PostgreSQL or Postgres is an open source object-relational database management system (ORDBMS) with more than 15 years of active development. It’s a powerful database server and can handle high workloads. PostgreSQL can be used on Linux, Unix, BSD and Windows servers.
Set Up Master-Slave Replication on PostgreSQL
PostgreSQL 9.5 Ubuntu 16.04
Database replication is the term we use to describe the technology used to maintain a copy of a set of data on a remote system. Keeping a reliable copy of a running system is one of the biggest concerns of redundancy and we all like maintainable, easy-to-use and stable copies of our data.
Typically, individual database servers are referred to as nodes. The whole group of database servers involved in replication is known as a cluster. A database server that allows a user to make changes is known as a master or primary or may be described as a source of changes. A database server that only allows read-only access is known as a Hot Standby.
Amazon EC2 Linux instances do not come with a GUI. By default, you need terminal access for all application configuration. Most of the developers/sysadmins working with Linux would prefer the command line over Graphical User Interface. But developers who are new to Linux would require a GUI for installing and managing the applications. Once you installed the GUI essentials on your server, you can access it via windows remote desktop client. If you are using Linux, then you can use VNC viewer as a remote desktop client. In order to have a GUI, a lightweight LXDE desktop has to be installed on your server.
Create a source bundle, which includes the deployment scripts, and upload it to AWS CodeCommit repository
Now you can download the following sample bundle to your local repository and push the change to the central repository along with your application code hosted on AWS CodeCommit. The sample bundle includes everything you need to work AWS CodeDeploy: the Application Specification (AppSpec) file and deployment scripts.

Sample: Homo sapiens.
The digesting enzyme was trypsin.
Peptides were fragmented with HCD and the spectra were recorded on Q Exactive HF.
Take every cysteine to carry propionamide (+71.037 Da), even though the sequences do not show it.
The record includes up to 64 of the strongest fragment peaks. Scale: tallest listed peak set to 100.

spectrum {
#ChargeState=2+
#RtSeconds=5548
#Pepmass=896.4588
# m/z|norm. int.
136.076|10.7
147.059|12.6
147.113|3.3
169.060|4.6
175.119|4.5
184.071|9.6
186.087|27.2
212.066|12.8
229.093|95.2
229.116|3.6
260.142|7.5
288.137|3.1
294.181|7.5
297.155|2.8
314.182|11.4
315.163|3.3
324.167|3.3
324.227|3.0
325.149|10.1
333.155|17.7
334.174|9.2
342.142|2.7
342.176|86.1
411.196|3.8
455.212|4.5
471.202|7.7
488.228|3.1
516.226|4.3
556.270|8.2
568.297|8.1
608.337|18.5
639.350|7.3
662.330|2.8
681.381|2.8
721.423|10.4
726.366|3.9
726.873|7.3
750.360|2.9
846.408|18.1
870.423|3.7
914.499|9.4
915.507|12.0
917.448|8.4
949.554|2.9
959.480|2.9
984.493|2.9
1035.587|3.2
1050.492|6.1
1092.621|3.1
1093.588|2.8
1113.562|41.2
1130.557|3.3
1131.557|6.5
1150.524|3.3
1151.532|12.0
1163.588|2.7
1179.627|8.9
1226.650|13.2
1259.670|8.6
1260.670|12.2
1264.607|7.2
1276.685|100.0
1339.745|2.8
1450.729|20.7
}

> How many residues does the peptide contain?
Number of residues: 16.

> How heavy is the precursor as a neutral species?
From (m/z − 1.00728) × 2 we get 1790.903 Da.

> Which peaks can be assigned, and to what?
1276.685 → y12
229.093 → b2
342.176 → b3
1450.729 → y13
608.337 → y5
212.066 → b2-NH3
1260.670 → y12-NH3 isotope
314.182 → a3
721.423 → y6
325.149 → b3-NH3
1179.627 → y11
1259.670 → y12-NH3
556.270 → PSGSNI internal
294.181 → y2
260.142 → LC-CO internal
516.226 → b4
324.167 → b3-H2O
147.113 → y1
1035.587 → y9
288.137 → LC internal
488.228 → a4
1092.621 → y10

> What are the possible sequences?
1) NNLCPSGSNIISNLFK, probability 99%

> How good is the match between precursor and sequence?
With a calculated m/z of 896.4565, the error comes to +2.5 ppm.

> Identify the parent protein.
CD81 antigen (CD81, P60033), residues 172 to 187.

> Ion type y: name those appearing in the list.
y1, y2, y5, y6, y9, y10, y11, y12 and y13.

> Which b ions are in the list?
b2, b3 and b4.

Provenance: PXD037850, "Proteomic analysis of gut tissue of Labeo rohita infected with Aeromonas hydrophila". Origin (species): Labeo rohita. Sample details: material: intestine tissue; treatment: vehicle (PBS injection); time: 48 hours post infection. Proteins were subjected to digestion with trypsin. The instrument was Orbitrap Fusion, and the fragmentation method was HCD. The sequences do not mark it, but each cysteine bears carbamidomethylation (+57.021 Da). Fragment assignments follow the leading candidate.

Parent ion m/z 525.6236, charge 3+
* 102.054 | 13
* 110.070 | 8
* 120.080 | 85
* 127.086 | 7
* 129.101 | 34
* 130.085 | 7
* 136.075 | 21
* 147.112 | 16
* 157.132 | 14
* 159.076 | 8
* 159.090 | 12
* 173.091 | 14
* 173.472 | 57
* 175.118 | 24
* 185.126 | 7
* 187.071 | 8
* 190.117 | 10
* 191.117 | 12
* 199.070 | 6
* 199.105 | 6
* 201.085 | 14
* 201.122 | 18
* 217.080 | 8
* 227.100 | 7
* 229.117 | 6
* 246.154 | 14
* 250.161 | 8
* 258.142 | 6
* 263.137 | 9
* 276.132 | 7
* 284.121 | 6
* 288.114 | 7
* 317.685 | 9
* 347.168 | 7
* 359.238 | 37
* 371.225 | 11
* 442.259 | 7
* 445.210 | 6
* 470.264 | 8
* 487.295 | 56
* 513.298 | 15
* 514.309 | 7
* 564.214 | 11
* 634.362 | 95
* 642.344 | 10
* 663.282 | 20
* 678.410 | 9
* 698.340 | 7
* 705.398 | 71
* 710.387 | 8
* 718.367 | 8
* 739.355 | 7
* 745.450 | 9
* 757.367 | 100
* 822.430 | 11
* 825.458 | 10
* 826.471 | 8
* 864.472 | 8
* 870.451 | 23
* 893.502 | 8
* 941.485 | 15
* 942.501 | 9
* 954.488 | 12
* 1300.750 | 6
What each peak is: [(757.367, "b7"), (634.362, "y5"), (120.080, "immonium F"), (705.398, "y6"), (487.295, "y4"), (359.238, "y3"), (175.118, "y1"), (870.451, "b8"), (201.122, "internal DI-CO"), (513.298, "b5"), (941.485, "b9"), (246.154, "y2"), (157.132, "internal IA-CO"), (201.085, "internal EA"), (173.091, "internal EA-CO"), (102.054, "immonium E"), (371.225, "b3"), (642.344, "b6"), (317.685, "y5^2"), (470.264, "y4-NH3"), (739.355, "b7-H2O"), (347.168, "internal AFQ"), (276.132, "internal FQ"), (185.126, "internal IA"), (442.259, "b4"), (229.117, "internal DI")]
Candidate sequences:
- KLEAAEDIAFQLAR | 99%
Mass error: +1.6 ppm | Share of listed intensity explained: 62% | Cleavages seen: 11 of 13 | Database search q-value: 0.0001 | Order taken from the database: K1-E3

Use AWS CodeDeploy to Deploy Amazon EC2 Instances Behind an Elastic Load Balancer and Auto Scaling
Let’s assume you have an application architecture designed for high availability that includes an Elastic Load Balancer in front of multiple application servers belonging to an Auto Scaling Group. Elastic Load Balancing enables you to distribute incoming traffic over multiple servers and Auto Scaling allows you to scale your EC2 capacity up or down automatically according to your needs In this blog post, we will show how you can use CodeDeploy to avoid downtime when updating the code running on your application servers in such an environment. We will use the CodeDeploy rolling updates feature so that there is a minimum capacity always available to serve traffic and use a simple script to take EC2 instances out of the load balancer as and when we deploy new code on it.
AWS CodeDeploy coordinates application deployments to Amazon EC2 instances, on-premises instances, or both. (On-premises instances are physical devices that are not Amazon EC2 instances.)
An application can contain deployable content like code, web, and configuration files, executables, packages, scripts, and so on. AWS CodeDeploy deploys applications from Amazon S3 buckets and GitHub repositories.
You do not need to make changes to your existing code to use AWS CodeDeploy. You can use AWS CodeDeploy to control the pace of deployment across Amazon EC2 instances and to define the actions to be taken at each stage. AWS CodeDeploy works with various systems for configuration management, source control, continuous integration, continuous delivery, and continuous deployment.